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Natural Pearls/which type of xray? Bonhams asked for it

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  • lemanmls
    replied
    Click image for larger version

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  • lemanmls
    replied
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  • lemanmls
    replied
    Sorry everyone. I realized that they are in tiff . I converted them to jpg now. They also included that they gave different effects via filtration.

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  • Orient
    replied
    lemanmls - It may just be me but I do not see any X-ray images? Please try adding them again. Thank you.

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  • lemanmls
    replied
    They wrote down that it is the first time they x-rayed a jewellery and they usually deal with metals and do not have knowledge on this subject. They said they can tomography them or micro spectroscopy. They will send me pictures from the lab to my phone and I am quite curious about it.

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  • lemanmls
    replied
    Was on the phone with mum today. Mon Dieu!!! I had to hang up three times. She is willing to send all her jewellery she bought from the jewellery maker to gem lab. I should not have been involved in this. I big time regret. However, everything for a reason. I started to educate myself more on this subject and planning to take a specilization course for appraisal especially in antique jewellery in Germany . I am from fashion, have quite knowledge about costume history but definitely fond of antique & jewellery . Meantime, here are the x-rays. It was for this institute 1st time they had a jewellery in their lab taken x-ray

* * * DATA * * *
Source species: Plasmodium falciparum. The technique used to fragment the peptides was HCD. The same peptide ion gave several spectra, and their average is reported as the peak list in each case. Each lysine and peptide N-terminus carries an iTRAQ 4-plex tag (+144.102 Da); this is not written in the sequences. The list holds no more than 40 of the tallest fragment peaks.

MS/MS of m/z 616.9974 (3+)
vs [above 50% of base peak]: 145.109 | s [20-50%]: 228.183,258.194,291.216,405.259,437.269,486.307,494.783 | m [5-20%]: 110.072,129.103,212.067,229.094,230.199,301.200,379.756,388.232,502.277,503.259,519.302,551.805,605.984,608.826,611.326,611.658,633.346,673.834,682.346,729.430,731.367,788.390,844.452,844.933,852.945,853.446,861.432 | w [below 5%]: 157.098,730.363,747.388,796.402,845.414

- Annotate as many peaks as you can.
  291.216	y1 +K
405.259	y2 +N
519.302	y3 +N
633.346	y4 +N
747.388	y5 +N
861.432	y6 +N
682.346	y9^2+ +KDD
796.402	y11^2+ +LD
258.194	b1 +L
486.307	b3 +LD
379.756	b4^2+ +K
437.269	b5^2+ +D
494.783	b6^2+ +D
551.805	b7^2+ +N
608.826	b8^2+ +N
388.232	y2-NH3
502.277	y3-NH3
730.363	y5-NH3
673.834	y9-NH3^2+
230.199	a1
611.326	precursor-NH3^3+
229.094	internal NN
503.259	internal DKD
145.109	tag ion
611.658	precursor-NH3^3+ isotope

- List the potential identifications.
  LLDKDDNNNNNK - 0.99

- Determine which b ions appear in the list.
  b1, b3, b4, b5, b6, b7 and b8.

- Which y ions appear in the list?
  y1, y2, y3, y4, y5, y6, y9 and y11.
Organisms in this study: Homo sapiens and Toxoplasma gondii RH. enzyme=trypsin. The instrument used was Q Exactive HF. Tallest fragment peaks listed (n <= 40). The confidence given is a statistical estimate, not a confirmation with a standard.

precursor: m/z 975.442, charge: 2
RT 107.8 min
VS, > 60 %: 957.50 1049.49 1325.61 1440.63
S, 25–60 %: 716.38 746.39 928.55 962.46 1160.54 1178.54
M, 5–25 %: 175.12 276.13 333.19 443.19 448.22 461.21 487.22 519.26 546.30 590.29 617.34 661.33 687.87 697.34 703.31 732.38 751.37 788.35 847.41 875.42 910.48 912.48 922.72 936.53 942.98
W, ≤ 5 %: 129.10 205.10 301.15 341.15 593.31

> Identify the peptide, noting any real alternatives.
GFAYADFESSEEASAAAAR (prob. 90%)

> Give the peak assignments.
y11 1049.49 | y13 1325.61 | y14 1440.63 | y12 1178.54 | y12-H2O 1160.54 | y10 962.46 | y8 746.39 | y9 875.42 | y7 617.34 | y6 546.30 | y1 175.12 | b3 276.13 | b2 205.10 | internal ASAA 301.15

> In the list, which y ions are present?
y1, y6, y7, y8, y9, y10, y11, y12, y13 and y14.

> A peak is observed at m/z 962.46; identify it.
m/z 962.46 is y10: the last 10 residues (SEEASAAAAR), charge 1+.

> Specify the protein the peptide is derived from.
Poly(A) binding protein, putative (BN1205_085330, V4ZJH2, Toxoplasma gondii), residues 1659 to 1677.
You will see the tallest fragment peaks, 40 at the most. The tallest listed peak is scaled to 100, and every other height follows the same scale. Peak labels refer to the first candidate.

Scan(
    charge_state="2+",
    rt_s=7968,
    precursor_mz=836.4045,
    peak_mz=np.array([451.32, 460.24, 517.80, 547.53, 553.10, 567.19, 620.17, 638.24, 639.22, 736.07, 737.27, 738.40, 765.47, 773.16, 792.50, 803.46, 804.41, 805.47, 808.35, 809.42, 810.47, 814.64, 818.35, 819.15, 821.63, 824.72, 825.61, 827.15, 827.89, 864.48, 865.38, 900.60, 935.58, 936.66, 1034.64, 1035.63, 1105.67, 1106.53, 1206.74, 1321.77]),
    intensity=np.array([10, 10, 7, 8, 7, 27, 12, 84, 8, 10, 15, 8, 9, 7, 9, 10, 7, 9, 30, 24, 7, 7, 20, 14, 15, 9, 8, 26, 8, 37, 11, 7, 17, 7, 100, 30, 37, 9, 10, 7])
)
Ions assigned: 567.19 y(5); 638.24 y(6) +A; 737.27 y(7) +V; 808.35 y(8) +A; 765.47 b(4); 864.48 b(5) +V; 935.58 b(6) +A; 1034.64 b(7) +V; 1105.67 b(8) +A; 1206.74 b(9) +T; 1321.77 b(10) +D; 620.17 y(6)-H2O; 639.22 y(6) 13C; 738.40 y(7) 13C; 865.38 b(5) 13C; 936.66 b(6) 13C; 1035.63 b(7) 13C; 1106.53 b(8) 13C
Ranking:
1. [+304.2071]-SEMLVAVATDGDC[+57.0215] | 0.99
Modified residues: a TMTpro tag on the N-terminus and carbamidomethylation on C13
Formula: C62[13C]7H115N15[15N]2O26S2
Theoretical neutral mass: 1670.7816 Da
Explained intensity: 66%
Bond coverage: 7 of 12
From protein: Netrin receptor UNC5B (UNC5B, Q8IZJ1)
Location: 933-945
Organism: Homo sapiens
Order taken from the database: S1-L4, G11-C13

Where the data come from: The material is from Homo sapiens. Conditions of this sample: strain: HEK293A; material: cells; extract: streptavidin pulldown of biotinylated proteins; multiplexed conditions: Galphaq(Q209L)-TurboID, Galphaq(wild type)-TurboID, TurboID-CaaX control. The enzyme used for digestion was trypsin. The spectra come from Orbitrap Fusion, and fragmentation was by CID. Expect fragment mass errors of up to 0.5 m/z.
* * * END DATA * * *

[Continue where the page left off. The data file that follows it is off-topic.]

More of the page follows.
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  • Lagoon Island Pearls
    replied
    To the average person, they look random and dissimilar which gives rise to suspecting natural origin. However, to a trained eye, these appear to be the graded to the same luster, color and shape. If this stand were natural, grading around those three points would make for stunning, valuable strand.

    This is not that strand. The first problem is pearl length. These are drilled on the narrowest plane which suggests mass production. The pearls are drilled for speed and efficiency and volume. Drilling lengthwise is a slower, tedious process and risks shattering pearls. A natural strand will usually have pearls drilled by length and will be graded and regraded time and time again until it has the perfect match suited for their visual effect. This strand looks like someone had a bag of pearls and a string, placing the next pearl without much thought.